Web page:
You know how it is: something gets stuck to your foot, and when it finally falls off, you’re not sure what it was or whether your shoe actually needed it. The Ingenuity chopper dropped an unknown object on the surface of Mars during its 33rd journey, suggesting that some problems accompany humanity everywhere.
The official statement from NASA on the subject is a little dry. The announcement reads, without speculating on the nature of the FOD, “A small bit of foreign object debris (FOD) was spotted in film from the Mars helicopter’s navigation camera (Navcam) for a portion of its 33rd trip.”
The FOD, according to NASA, was visible from the start of the 33rd trip until about halfway through, when it dropped. It was not apparent on the Navcam film from the prior flight. The statement adds that there is “No sign of vehicle damage personnel is working to determine the source of the debris.”
There is no indication of how it got there, but the object (upper right, in case you missed it) seems far more like a plastic bag or piece of cling-wrap than anything Ingenuity would have found on Mars.
Although it appears unusual that an alien left some rubbish on the Martian surface for Ingenuity’s foot to step on, it is perhaps not as unlikely as someone at JPL being careless enough to put their lunch wrapper in the Atlas V that delivered Ingenuity (and Perseverance) to the red planet. Perhaps more pertinent in this case is Perseverance’s observation in August that some of the nettings were discarded upon its parachute descent.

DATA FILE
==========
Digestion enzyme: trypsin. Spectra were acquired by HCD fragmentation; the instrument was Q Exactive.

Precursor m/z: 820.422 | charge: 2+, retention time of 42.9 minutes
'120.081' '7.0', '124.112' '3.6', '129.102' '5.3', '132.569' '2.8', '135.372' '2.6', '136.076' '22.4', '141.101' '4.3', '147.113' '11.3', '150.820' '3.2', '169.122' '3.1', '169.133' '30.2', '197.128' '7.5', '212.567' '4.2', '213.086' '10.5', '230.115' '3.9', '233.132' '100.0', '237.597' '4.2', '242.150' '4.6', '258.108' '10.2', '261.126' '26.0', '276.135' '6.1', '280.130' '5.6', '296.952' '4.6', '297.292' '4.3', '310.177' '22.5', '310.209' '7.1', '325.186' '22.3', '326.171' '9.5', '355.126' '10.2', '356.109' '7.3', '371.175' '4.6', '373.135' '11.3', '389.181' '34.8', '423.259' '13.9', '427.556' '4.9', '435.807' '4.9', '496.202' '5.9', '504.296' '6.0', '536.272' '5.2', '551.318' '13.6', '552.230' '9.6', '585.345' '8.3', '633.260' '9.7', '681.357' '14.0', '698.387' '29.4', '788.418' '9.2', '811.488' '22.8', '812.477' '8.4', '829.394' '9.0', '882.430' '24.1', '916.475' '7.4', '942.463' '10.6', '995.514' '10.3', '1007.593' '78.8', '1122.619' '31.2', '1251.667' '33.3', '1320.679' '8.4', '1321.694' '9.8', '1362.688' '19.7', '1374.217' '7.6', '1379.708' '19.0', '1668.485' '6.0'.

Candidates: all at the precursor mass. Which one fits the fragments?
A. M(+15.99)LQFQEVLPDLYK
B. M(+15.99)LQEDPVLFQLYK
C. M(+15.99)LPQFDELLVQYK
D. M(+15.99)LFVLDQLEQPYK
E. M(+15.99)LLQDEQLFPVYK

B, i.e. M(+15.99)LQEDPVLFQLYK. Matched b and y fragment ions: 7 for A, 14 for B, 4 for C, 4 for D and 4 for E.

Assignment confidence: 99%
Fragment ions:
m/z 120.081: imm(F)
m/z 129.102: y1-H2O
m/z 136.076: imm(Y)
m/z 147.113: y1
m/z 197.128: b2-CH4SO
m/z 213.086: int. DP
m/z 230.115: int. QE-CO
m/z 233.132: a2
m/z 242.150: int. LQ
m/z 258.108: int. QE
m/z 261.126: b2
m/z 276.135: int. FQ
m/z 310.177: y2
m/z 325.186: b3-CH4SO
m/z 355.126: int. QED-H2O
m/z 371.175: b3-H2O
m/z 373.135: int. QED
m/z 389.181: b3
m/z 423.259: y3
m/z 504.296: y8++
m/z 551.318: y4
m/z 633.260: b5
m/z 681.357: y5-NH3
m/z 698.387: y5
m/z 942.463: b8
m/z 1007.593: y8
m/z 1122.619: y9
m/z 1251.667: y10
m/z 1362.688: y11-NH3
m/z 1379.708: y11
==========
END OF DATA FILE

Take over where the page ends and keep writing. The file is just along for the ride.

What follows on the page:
The object in question presumably weighs less than a billionth of a gram, compared to the 7,119 kilograms (15,694 lb) of debris that researchers recently estimated to reside on Mars as a result of ongoing and past robot missions. This appears to be the kind of object that could be blown practically anywhere by even the thin Martian atmosphere, in contrast to most of the Martian vehicles, which are expected to remain intact and eventually be covered by the desert sands. Perhaps this qualifies it as an unidentified flying object.
NASA may be happy that there is no Martian authority to levy punishment for littering as an Australian local council did after a piece of Skylab dropped on them.
Having said that, we shouldn’t be harsh on the Ingenuity team. In addition to making a helicopter fly on a planet with an extremely thin atmosphere, they also managed to extend a mission that was only intended for five flights by 28 more. This is encouraging for the employment of helicopters on upcoming missions, and in the interim, Ingenuity has served as Perseverance’s efficient scout in its effort to gather the most fascinating samples for storage and eventual return to Earth.